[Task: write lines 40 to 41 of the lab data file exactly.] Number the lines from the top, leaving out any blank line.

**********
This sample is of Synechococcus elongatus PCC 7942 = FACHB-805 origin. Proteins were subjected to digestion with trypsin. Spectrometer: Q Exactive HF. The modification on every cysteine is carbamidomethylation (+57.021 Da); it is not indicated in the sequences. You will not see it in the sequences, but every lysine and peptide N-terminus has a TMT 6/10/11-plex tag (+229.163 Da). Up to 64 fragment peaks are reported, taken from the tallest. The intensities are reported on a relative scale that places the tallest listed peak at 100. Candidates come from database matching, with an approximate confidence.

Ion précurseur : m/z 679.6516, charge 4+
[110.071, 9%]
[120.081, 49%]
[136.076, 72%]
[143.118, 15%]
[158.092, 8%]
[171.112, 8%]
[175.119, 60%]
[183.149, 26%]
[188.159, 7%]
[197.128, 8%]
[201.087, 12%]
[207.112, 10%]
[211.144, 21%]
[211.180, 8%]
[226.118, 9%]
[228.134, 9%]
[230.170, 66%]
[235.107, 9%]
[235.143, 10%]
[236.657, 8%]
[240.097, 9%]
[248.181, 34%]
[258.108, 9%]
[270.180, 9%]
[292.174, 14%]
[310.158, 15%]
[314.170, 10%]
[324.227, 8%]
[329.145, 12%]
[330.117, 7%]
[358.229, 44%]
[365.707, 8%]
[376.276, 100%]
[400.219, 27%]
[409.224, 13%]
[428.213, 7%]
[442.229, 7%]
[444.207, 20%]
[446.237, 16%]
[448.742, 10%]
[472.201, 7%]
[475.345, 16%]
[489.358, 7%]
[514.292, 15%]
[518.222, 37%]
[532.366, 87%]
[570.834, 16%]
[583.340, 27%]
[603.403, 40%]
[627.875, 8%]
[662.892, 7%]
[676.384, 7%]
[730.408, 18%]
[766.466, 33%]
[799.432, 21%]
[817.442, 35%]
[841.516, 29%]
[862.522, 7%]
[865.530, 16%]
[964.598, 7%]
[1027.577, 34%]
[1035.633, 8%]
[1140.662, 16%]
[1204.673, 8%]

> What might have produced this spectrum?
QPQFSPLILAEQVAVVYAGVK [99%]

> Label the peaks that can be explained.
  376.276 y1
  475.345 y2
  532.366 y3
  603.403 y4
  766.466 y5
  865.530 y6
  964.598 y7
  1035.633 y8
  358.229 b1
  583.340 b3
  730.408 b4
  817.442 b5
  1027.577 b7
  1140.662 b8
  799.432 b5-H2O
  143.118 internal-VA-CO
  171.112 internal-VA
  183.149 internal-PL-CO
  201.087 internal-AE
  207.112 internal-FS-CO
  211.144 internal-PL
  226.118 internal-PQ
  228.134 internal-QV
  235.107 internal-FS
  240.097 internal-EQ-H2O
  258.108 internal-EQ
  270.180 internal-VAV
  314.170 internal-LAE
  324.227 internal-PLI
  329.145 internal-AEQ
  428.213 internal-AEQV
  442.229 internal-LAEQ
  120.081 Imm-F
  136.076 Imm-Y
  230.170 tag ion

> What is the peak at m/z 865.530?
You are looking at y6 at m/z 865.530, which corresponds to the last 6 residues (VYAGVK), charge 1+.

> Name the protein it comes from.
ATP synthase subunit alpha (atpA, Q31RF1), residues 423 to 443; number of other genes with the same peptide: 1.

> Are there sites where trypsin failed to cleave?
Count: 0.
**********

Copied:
[444.207, 20%]
[446.237, 16%]